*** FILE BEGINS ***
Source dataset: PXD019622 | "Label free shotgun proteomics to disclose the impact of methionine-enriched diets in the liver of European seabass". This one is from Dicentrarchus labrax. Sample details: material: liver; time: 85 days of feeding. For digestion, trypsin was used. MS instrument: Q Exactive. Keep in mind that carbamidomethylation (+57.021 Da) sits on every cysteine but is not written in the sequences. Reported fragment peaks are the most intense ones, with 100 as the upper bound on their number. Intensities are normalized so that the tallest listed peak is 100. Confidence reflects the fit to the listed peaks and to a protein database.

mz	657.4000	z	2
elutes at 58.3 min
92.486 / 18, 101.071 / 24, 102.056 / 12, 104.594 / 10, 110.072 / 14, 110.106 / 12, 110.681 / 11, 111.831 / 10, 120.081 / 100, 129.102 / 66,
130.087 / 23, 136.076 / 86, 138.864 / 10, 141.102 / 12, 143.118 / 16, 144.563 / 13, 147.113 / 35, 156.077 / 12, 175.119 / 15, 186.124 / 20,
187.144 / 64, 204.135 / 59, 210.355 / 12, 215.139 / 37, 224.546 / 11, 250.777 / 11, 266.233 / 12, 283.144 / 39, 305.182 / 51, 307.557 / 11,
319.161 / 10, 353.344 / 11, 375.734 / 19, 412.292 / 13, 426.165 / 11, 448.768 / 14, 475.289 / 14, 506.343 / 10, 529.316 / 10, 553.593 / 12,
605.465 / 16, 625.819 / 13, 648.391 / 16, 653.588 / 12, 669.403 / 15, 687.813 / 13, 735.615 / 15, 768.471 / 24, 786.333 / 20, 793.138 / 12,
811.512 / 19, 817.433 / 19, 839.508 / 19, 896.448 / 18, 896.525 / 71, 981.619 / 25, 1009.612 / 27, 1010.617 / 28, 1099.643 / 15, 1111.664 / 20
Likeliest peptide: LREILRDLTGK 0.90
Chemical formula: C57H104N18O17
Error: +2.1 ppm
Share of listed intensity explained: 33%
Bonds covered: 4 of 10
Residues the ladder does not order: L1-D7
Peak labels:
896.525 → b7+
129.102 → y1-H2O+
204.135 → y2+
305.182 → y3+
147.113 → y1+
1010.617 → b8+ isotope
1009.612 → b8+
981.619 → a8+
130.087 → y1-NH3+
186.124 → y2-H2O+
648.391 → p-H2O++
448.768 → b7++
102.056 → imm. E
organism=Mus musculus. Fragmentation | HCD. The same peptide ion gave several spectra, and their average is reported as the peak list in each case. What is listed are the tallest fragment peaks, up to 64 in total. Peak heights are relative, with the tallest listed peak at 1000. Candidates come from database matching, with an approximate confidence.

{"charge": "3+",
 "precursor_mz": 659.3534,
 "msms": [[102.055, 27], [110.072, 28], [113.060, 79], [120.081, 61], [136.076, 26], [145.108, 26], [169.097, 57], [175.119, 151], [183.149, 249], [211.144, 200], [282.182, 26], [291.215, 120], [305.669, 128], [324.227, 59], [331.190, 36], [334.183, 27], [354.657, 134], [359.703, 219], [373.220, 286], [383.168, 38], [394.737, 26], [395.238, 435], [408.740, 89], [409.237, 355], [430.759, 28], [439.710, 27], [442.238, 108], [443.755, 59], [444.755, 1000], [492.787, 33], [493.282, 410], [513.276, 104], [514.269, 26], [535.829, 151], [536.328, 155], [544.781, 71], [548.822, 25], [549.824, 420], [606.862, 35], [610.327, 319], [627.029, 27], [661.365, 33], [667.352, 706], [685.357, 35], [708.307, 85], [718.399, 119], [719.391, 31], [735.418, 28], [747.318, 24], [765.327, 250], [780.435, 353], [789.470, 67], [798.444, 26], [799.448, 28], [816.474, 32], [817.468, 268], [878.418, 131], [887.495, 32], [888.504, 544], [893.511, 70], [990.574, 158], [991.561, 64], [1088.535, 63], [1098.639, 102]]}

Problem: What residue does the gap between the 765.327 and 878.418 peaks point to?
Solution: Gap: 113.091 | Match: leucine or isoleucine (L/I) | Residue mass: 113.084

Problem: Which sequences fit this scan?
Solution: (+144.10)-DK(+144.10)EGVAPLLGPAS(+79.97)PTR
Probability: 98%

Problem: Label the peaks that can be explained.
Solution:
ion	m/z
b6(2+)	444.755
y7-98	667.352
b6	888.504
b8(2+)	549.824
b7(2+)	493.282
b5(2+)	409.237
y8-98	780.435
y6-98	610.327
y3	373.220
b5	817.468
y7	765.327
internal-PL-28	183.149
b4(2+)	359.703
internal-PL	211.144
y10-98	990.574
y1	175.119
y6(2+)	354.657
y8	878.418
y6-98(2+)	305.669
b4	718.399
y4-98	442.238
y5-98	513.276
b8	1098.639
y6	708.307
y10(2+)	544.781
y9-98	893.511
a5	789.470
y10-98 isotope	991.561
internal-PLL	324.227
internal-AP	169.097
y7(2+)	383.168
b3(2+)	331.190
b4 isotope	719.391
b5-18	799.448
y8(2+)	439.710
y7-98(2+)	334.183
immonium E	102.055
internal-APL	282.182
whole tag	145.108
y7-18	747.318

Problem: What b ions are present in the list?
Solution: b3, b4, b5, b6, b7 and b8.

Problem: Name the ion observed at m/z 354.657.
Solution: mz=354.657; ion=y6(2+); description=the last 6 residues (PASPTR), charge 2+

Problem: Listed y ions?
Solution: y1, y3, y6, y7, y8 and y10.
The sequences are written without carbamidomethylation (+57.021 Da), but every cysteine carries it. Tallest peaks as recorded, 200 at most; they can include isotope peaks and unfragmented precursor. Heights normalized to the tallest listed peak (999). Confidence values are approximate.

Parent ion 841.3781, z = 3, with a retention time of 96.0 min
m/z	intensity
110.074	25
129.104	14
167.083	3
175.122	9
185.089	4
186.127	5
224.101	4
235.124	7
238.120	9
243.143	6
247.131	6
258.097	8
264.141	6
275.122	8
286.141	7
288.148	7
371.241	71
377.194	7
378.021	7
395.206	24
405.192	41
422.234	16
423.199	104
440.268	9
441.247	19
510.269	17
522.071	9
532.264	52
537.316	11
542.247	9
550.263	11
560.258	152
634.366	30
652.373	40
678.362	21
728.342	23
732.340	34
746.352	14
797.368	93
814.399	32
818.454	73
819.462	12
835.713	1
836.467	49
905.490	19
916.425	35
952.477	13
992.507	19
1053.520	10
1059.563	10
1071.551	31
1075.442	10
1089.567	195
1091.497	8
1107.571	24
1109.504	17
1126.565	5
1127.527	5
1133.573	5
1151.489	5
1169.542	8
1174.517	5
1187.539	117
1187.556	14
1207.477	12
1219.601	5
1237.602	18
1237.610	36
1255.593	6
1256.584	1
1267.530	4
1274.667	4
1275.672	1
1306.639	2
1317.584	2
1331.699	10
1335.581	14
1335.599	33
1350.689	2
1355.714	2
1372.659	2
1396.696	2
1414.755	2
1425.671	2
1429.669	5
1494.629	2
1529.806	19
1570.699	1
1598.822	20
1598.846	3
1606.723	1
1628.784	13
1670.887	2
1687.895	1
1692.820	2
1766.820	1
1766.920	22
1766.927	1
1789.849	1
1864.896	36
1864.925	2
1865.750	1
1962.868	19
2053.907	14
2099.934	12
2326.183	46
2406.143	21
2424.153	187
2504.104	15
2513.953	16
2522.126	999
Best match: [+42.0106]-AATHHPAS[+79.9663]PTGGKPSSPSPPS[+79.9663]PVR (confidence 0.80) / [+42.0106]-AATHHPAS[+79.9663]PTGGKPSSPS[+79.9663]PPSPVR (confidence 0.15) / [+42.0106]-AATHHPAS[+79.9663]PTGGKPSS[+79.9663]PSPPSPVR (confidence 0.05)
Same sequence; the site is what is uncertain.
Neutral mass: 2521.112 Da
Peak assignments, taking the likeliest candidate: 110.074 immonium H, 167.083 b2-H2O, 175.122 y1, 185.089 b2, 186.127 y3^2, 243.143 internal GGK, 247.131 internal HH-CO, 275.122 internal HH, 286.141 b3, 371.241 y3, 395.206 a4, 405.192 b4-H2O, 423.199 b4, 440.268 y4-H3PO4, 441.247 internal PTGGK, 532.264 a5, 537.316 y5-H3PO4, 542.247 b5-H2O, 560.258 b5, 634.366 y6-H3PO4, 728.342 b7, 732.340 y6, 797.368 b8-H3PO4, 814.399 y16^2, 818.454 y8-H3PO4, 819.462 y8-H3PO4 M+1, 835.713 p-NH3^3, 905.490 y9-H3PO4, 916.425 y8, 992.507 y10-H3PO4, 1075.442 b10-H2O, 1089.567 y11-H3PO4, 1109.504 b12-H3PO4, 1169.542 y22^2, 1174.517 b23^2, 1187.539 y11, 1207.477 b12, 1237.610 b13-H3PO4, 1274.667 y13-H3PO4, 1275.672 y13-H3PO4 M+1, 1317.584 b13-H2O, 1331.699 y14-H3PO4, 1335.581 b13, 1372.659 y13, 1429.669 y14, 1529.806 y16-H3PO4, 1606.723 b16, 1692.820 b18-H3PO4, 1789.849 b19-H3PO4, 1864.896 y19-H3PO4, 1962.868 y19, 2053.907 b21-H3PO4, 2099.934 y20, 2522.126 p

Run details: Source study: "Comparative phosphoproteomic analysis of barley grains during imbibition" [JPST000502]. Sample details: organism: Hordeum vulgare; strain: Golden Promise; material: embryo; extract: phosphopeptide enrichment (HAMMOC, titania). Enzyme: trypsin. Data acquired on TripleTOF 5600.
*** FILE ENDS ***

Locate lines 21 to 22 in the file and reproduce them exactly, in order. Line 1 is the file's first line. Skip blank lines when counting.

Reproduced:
147.113 → y1+
1010.617 → b8+ isotope